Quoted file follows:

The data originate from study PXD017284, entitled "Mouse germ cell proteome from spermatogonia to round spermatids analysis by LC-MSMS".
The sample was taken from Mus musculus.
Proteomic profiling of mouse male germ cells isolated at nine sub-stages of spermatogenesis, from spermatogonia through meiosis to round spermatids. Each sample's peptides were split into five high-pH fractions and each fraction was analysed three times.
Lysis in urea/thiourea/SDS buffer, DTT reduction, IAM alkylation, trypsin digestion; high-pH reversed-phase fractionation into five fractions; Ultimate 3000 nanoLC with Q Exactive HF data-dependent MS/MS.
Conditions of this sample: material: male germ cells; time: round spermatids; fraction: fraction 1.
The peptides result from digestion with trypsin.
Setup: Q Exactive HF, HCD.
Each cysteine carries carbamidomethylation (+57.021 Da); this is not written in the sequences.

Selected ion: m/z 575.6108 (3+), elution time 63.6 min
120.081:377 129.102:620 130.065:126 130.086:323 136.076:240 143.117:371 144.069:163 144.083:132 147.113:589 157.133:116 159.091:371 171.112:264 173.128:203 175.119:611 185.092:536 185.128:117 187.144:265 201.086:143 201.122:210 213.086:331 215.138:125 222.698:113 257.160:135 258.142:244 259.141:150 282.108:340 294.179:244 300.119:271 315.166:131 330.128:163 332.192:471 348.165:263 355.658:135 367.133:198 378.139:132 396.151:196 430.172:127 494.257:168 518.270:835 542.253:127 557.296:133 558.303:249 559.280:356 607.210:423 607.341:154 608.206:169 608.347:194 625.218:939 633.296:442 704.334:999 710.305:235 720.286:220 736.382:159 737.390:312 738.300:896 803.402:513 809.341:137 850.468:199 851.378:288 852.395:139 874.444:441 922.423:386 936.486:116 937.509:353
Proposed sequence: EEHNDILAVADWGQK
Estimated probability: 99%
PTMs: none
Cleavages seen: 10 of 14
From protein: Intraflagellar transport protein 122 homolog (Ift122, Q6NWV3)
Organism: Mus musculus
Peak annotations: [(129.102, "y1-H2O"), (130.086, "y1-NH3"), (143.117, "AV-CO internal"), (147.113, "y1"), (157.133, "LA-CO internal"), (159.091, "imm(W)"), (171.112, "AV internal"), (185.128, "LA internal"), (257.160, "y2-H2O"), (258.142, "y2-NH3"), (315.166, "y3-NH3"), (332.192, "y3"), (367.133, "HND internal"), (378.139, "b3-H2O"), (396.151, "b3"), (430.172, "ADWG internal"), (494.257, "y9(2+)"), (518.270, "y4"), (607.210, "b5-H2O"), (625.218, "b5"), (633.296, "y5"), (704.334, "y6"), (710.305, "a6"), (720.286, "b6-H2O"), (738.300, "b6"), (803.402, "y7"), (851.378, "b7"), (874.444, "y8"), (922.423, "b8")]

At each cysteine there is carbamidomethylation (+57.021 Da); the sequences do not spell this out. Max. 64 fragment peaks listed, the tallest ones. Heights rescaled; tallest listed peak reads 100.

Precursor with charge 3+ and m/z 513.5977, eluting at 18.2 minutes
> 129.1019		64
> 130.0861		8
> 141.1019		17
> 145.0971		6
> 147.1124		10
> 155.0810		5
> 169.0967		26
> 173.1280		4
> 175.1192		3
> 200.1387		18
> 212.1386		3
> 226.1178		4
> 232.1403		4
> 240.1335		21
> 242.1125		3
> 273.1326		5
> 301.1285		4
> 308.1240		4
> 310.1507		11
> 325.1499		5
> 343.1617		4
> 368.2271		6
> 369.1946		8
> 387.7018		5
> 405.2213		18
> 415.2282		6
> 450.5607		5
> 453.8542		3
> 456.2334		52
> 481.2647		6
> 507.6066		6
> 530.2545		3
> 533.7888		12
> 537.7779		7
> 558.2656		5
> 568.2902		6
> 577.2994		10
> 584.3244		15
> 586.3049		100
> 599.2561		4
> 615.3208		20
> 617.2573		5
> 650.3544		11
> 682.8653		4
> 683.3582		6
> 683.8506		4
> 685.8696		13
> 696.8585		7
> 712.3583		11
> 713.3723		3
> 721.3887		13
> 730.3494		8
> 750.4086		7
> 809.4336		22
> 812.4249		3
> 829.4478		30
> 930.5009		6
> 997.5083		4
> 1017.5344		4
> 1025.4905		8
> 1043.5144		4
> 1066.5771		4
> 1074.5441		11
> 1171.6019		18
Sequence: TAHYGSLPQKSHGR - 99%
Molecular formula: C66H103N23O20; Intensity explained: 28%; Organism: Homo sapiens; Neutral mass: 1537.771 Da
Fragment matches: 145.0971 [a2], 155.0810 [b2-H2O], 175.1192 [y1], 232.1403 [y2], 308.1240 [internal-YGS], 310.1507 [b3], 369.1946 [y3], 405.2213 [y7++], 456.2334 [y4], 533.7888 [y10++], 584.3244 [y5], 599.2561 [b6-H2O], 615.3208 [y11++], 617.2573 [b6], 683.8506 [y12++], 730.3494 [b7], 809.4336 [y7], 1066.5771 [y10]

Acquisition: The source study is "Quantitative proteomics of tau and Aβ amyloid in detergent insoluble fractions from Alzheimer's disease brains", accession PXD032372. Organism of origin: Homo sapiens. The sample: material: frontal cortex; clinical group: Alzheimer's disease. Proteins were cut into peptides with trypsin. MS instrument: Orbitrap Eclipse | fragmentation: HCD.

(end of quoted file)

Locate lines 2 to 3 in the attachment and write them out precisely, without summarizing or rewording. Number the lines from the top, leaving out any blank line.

The sample was taken from Mus musculus.
Proteomic profiling of mouse male germ cells isolated at nine sub-stages of spermatogenesis, from spermatogonia through meiosis to round spermatids. Each sample's peptides were split into five high-pH fractions and each fraction was analysed three times.